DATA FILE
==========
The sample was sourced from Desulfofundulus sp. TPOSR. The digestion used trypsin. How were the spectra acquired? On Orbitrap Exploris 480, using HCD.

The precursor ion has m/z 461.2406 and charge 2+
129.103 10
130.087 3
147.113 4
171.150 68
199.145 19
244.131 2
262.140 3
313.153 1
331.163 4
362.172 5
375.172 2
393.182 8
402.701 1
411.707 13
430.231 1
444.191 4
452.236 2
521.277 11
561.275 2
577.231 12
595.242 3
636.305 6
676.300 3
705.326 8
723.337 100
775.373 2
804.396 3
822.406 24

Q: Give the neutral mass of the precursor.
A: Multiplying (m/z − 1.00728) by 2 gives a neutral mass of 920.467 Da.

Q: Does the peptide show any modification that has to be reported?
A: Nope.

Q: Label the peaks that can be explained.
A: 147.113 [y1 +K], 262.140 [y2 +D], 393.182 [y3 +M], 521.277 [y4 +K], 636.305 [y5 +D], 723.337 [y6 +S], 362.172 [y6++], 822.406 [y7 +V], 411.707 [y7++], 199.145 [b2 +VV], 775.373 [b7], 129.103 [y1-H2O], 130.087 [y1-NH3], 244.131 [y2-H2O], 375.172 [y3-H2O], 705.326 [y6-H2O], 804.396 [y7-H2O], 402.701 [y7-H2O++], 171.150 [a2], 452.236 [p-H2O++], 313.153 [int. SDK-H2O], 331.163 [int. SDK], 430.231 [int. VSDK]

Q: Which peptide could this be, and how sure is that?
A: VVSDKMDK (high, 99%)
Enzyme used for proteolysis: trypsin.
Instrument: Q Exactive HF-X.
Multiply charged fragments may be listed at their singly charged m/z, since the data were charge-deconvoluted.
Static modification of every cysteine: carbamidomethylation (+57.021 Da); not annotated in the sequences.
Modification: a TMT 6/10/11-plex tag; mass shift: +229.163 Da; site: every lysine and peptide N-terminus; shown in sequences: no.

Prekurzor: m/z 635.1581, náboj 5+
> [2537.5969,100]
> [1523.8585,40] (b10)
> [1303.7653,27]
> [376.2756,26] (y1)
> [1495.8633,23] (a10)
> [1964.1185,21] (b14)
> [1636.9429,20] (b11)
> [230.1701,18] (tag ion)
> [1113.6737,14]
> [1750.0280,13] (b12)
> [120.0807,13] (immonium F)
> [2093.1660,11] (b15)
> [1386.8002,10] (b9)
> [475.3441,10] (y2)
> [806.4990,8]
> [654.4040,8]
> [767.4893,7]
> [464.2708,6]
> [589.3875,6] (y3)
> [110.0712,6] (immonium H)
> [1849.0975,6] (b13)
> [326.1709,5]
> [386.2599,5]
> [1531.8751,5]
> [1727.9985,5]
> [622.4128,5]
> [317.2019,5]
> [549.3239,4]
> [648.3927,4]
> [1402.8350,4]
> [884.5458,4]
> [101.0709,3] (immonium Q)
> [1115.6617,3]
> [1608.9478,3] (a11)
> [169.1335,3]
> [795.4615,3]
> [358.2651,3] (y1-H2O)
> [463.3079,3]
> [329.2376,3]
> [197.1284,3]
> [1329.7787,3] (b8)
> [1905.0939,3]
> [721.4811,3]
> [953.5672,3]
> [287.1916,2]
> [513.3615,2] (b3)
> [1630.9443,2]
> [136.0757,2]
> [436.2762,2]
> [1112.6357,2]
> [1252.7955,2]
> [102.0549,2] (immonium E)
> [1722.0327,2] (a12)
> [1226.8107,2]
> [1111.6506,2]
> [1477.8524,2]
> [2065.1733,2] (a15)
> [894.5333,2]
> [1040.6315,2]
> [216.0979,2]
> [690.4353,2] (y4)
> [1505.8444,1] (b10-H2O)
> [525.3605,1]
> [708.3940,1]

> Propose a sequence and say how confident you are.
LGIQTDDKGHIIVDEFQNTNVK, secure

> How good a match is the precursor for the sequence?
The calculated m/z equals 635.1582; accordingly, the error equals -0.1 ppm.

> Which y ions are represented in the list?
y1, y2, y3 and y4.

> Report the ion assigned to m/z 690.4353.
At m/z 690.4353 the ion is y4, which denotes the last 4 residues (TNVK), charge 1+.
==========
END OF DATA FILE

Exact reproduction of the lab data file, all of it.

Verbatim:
The sample was sourced from Desulfofundulus sp. TPOSR. The digestion used trypsin. How were the spectra acquired? On Orbitrap Exploris 480, using HCD.

The precursor ion has m/z 461.2406 and charge 2+
129.103 10
130.087 3
147.113 4
171.150 68
199.145 19
244.131 2
262.140 3
313.153 1
331.163 4
362.172 5
375.172 2
393.182 8
402.701 1
411.707 13
430.231 1
444.191 4
452.236 2
521.277 11
561.275 2
577.231 12
595.242 3
636.305 6
676.300 3
705.326 8
723.337 100
775.373 2
804.396 3
822.406 24

Q: Give the neutral mass of the precursor.
A: Multiplying (m/z − 1.00728) by 2 gives a neutral mass of 920.467 Da.

Q: Does the peptide show any modification that has to be reported?
A: Nope.

Q: Label the peaks that can be explained.
A: 147.113 [y1 +K], 262.140 [y2 +D], 393.182 [y3 +M], 521.277 [y4 +K], 636.305 [y5 +D], 723.337 [y6 +S], 362.172 [y6++], 822.406 [y7 +V], 411.707 [y7++], 199.145 [b2 +VV], 775.373 [b7], 129.103 [y1-H2O], 130.087 [y1-NH3], 244.131 [y2-H2O], 375.172 [y3-H2O], 705.326 [y6-H2O], 804.396 [y7-H2O], 402.701 [y7-H2O++], 171.150 [a2], 452.236 [p-H2O++], 313.153 [int. SDK-H2O], 331.163 [int. SDK], 430.231 [int. VSDK]

Q: Which peptide could this be, and how sure is that?
A: VVSDKMDK (high, 99%)
Enzyme used for proteolysis: trypsin.
Instrument: Q Exactive HF-X.
Multiply charged fragments may be listed at their singly charged m/z, since the data were charge-deconvoluted.
Static modification of every cysteine: carbamidomethylation (+57.021 Da); not annotated in the sequences.
Modification: a TMT 6/10/11-plex tag; mass shift: +229.163 Da; site: every lysine and peptide N-terminus; shown in sequences: no.

Prekurzor: m/z 635.1581, náboj 5+
> [2537.5969,100]
> [1523.8585,40] (b10)
> [1303.7653,27]
> [376.2756,26] (y1)
> [1495.8633,23] (a10)
> [1964.1185,21] (b14)
> [1636.9429,20] (b11)
> [230.1701,18] (tag ion)
> [1113.6737,14]
> [1750.0280,13] (b12)
> [120.0807,13] (immonium F)
> [2093.1660,11] (b15)
> [1386.8002,10] (b9)
> [475.3441,10] (y2)
> [806.4990,8]
> [654.4040,8]
> [767.4893,7]
> [464.2708,6]
> [589.3875,6] (y3)
> [110.0712,6] (immonium H)
> [1849.0975,6] (b13)
> [326.1709,5]
> [386.2599,5]
> [1531.8751,5]
> [1727.9985,5]
> [622.4128,5]
> [317.2019,5]
> [549.3239,4]
> [648.3927,4]
> [1402.8350,4]
> [884.5458,4]
> [101.0709,3] (immonium Q)
> [1115.6617,3]
> [1608.9478,3] (a11)
> [169.1335,3]
> [795.4615,3]
> [358.2651,3] (y1-H2O)
> [463.3079,3]
> [329.2376,3]
> [197.1284,3]
> [1329.7787,3] (b8)
> [1905.0939,3]
> [721.4811,3]
> [953.5672,3]
> [287.1916,2]
> [513.3615,2] (b3)
> [1630.9443,2]
> [136.0757,2]
> [436.2762,2]
> [1112.6357,2]
> [1252.7955,2]
> [102.0549,2] (immonium E)
> [1722.0327,2] (a12)
> [1226.8107,2]
> [1111.6506,2]
> [1477.8524,2]
> [2065.1733,2] (a15)
> [894.5333,2]
> [1040.6315,2]
> [216.0979,2]
> [690.4353,2] (y4)
> [1505.8444,1] (b10-H2O)
> [525.3605,1]
> [708.3940,1]

> Propose a sequence and say how confident you are.
LGIQTDDKGHIIVDEFQNTNVK, secure

> How good a match is the precursor for the sequence?
The calculated m/z equals 635.1582; accordingly, the error equals -0.1 ppm.

> Which y ions are represented in the list?
y1, y2, y3 and y4.

> Report the ion assigned to m/z 690.4353.
At m/z 690.4353 the ion is y4, which denotes the last 4 residues (TNVK), charge 1+.